Mountain Mints - Pycnanthemum species
NABA member Mary Anne Borge shares the following report about mountain mints located in southern New Jersey:
Mountain mints are in bloom right now , and they are covered with a spectacular variety of butterflies, bees, wasps, and moths! These beneficial pollinators all graze for nectar contentedly, since these plants provide enough food for everyone simultaneously, and over a long period of time. From morning until evening these plants are alive with the dance of the pollinators.
The bloom period begins in July, and extends at least through August. Like other members of the mint family, these species have clusters of flowers that bloom progressively over a long period of time.
There are several species of mountain mint, but my favorites are short-toothed mountain mint (Pycnanthemum muticum) and hoary mountain mint (Pycnanthemum incanum). The genus name, Pycnanthemum, means densely flowered, hinting at the reason that these plants can accommodate so many hungry visitors simultaneously. The foliage of these two species is as showy as the flowers, extending the period of visual appeal.
Short-toothed mountain mint grows to a height of about 2-3 feet, topped with round heads of tiny white flowers smudged with bright magenta. The plants are truly ‘densely flowered’. The flowers are set off by the leaves that frame them, which a powdery pale blue-green with a velvety looking texture. Rub or crush the leaves and you’ll be rewarded with a sent that confirms that this is a mint family member. After the long bloom period, the flower heads dry to an eye-catching dark gray, making it an attractive plant throughout the winter.
Short-toothed mountain mint can tolerate part shade to full sun, and likes moist but well-drained, average soil. In this photo, an Eastern-Tailed Blue is stopping for a long drink.
Hoary mountain mint, as the name implies, has foliage very similar to short-toothed mountain mint, with the leaves just below the flower heads looking as if they had been lightly but evenly dusted with powdered sugar. The flowers grow in rounded heads much like Short-toothed mountain mint, but the flowers are somewhat larger. Each delicate flower is white with a sprinkling of tiny purple spots. The flowers generally grow in multiple tiers on each stem, with a branching habit that is open and graceful, showing off the additional layers of flowers. An Olive Hairstreak is enjoying this lovely plant’s offerings.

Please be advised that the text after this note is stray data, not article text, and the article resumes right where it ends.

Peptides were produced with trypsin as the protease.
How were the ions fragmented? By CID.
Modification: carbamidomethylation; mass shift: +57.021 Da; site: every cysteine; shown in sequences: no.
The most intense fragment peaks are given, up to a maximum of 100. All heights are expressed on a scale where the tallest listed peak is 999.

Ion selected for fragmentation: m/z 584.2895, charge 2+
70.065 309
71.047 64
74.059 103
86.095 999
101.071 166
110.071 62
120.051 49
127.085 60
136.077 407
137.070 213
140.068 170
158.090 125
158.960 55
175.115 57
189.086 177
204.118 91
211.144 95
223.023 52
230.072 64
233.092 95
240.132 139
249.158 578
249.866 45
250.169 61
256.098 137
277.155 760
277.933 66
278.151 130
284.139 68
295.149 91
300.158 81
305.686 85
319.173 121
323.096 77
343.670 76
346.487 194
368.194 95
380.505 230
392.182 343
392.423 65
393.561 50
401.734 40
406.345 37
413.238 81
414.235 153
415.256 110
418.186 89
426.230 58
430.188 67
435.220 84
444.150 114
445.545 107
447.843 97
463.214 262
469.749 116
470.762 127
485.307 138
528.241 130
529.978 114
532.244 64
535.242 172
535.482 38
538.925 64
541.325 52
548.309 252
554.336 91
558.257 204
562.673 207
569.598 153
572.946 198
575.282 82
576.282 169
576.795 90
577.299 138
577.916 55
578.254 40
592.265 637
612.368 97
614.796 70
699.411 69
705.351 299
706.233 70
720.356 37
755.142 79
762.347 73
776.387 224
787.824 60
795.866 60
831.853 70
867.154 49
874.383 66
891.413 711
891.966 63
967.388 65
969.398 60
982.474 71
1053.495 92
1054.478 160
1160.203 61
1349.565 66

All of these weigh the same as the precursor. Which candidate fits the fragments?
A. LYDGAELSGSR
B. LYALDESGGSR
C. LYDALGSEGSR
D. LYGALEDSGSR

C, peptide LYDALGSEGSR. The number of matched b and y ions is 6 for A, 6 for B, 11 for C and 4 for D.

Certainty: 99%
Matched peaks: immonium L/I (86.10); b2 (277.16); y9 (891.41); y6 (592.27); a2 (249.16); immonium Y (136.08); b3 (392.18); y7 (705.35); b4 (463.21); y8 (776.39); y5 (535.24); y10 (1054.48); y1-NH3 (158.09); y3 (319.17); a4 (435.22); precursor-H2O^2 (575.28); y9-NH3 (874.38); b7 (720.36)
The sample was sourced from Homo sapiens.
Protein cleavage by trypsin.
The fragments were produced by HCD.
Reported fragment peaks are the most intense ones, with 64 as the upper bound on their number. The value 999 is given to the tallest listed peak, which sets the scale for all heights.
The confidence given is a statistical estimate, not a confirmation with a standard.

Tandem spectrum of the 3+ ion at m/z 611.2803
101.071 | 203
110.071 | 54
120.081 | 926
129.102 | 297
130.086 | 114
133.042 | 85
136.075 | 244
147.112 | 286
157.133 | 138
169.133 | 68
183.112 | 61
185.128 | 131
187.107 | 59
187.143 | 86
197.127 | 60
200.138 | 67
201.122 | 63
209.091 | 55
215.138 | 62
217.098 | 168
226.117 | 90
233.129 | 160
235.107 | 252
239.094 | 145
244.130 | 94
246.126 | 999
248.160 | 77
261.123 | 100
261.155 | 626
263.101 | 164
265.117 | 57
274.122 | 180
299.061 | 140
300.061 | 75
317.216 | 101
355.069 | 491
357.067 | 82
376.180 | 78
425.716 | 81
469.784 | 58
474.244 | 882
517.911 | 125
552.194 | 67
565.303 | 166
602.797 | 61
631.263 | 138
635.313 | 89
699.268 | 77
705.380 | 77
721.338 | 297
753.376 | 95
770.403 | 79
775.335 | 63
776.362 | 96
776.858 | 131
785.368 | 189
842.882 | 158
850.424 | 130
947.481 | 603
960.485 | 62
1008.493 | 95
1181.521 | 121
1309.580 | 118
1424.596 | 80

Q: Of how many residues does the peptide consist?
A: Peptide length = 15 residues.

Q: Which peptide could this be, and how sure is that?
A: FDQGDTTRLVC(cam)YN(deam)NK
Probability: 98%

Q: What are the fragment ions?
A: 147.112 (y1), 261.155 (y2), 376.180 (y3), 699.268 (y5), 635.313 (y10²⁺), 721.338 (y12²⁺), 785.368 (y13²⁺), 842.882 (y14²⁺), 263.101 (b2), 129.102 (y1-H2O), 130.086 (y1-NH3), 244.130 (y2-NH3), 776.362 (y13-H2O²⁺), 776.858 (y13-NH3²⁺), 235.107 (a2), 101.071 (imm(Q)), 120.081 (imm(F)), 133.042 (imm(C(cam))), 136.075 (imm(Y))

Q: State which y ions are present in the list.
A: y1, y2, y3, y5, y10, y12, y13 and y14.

This species also grows to a height of 2-3 feet, prefers sun, and average to dry soil.
The mountain mints may be a gardeners’ dream come true – attractive, easy to grow, and they are deer resistant! [End of Mary Anne's text]
While the different species of mountain mint can be difficult to tell apart, they are all good garden plants and are worth seeking out. Mountain mints are suggested as an alternative garden plant to the (non-native) invasive oxeye daisy (Leucanthemum vulgare) which is an aggressively spreading plant that decreases native plant diversity where it takes hold.
There are over 20 native species of mountain mint in the United States. The following commonly are used in butterfly gardens and are often found for sale in native plant nurseries:
- Hoary Mountain Mint (Pycnanthemum incanum) has a native range as far north as Ontario, south to Florida, with a western range into Illinois. While often found for sale at native plant nurseries, this species is listed as endangered in New Hampshire, Canada, and Vermont.
- Short-toothed Mountain Mint (Pycnanthemum muticum) has a native ranges as far north as Maine, south to Georgia, with a western range into eastern Texas. Also called blunt mountain mint, this species is listed as threatened in Kentucky, Michigan, and New York.
- Narrow-leaf Mountain Mint (Pycnanthemum tenuifolium) has a large native range stretching into Ontario in the north, appearing in northern Florida in it's southern range, and reaching the eastern parts of Kansas and Texas in it's most western locations.
- Virginia Mountain Mint (Pycnanthemum virginianum) covers much of the same range as other mountain mints but also includes upper midwestern states such as South Dakota, North Dakota and Minnesota. Virginia mountain mint is listed as endangered in New Hampshire.